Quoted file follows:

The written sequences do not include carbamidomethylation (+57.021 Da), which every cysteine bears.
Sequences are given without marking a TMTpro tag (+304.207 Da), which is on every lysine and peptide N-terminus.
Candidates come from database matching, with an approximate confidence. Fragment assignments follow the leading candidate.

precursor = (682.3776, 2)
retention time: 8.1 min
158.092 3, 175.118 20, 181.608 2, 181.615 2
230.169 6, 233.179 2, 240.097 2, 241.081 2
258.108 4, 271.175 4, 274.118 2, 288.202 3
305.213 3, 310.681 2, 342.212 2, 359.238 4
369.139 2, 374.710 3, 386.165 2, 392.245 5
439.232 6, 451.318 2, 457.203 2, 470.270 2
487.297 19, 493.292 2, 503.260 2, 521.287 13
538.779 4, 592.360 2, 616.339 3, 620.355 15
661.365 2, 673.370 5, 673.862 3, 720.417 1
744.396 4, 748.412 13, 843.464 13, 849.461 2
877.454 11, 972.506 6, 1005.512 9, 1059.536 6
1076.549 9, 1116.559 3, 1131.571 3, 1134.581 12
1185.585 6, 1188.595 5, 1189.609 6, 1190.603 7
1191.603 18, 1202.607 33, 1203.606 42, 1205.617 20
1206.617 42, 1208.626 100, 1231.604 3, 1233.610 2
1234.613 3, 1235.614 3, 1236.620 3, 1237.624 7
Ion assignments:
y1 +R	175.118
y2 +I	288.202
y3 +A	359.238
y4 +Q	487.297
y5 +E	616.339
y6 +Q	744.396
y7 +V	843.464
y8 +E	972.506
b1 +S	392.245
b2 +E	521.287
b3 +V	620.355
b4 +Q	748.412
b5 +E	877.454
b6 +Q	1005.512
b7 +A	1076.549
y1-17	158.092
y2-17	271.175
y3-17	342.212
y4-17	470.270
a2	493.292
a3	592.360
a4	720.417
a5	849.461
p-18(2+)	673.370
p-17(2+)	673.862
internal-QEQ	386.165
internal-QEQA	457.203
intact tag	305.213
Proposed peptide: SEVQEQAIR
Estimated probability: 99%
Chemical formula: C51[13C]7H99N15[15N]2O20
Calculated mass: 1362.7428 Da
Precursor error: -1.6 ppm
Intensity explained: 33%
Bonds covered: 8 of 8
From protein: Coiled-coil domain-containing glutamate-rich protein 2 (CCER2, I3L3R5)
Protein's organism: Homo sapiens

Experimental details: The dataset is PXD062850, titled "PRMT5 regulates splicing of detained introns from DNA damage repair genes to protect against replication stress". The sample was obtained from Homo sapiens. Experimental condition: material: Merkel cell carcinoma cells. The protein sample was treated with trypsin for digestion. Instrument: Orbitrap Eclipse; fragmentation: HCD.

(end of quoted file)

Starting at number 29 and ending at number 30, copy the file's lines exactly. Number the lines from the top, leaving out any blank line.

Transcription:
y7 +V	843.464
y8 +E	972.506